Rowan Williams

Rowan Douglas Williams, Baron Williams of Oystermouth, PC, FBA, FRSL, FLSW (born 14 June 1950) is a Welsh Anglican bishop, theologian and poet. He was the 104th Archbishop of Canterbury, a position he held from December 2002 to December 2012.[2][3] Previously the Bishop of Monmouth and Archbishop of Wales, Williams was the first Archbishop of Canterbury in modern times not to be appointed from within the Church of England.


The Lord Williams of Oystermouth

Archbishop of Canterbury
Archbishop of Wales
Bishop of Monmouth
ChurchChurch of England
ProvinceCanterbury
DioceseCanterbury
Elected2 December 2002
Installed27 February 2003
Term ended31 December 2012 (retired)[1]
PredecessorGeorge Carey
SuccessorJustin Welby
Other post(s)Primate of All England
Orders
Ordination2 October 1977 (deacon)
2 July 1978 (priest)
by Eric Wall (deacon)
Peter Walker (priest)
Consecration1 May 1992
by Alwyn Rice Jones
Personal details
Birth nameRowan Douglas Williams
Born (1950-06-14) 14 June 1950 (age 71)
Swansea, Glamorgan, Wales
NationalityWelsh
DenominationAnglicanism
Parents
  • Aneurin Williams
  • Delphine née Morris
Spouse
(m. 1981)
OccupationChancellor of University of South Wales
Previous post(s)Archbishop of Wales
2000–2002
Bishop of Monmouth
1992–2002
Alma mater
Motto
  • Cultus Dei Sapientia Hominis
  • (The worship of God is the wisdom of man)
Signature
Coat of arms
Master of Magdalene College, Cambridge
In office
January 2013  October 2020
Preceded byDuncan Robinson
Succeeded bySir Christopher Greenwood
Member of the House of Lords
(life peer)
In office
January 2013  31 August 2020

Williams's primacy was marked by speculation that the Anglican Communion (in which the Archbishop of Canterbury is the leading figure) was on the verge of fragmentation over disagreements on contemporary issues such as homosexuality and the ordination of women. Williams worked to keep all sides talking to one another.[1] Notable events during his time as Archbishop of Canterbury include the rejection by a majority of dioceses of his proposed Anglican Covenant and, in the final general synod of his tenure, his unsuccessful attempt to secure a sufficient majority for a measure to allow the appointment of women as bishops in the Church of England.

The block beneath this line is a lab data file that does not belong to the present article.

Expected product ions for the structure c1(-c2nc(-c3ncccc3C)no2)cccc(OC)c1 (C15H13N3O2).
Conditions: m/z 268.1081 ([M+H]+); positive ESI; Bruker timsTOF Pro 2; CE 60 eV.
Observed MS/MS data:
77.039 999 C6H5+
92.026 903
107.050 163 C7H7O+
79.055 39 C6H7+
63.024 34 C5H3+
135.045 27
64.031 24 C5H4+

Having spent much of his earlier career as an academic at the universities of Cambridge and Oxford successively, Williams speaks three languages and reads at least nine.[4] After standing down as archbishop, Williams took up the position of chancellor of the University of South Wales in 2014 and served as master of Magdalene College, Cambridge between 2013 and 2020.[5][6][7] He also delivered the Gifford Lectures at the University of Edinburgh in 2013.

Justin Welby succeeded Williams as the Archbishop of Canterbury on 9 November 2012, being enthroned in March 2013. On 26 December 2012, 10 Downing St announced Williams's elevation to the peerage as a life peer,[8] so that he could continue to speak in the Upper House of Parliament. Following the creation of his title on 8 January and its gazetting on 11 January 2013,[9] he was introduced to the temporal benches of the House of Lords as Baron Williams of Oystermouth on 15 January 2013,[10] sitting as a crossbencher. He retired from the House on 31 August 2020[11] and from Magdalene that Michaelmas, returning to Abergavenny, in his former diocese (Monmouthshire).[7]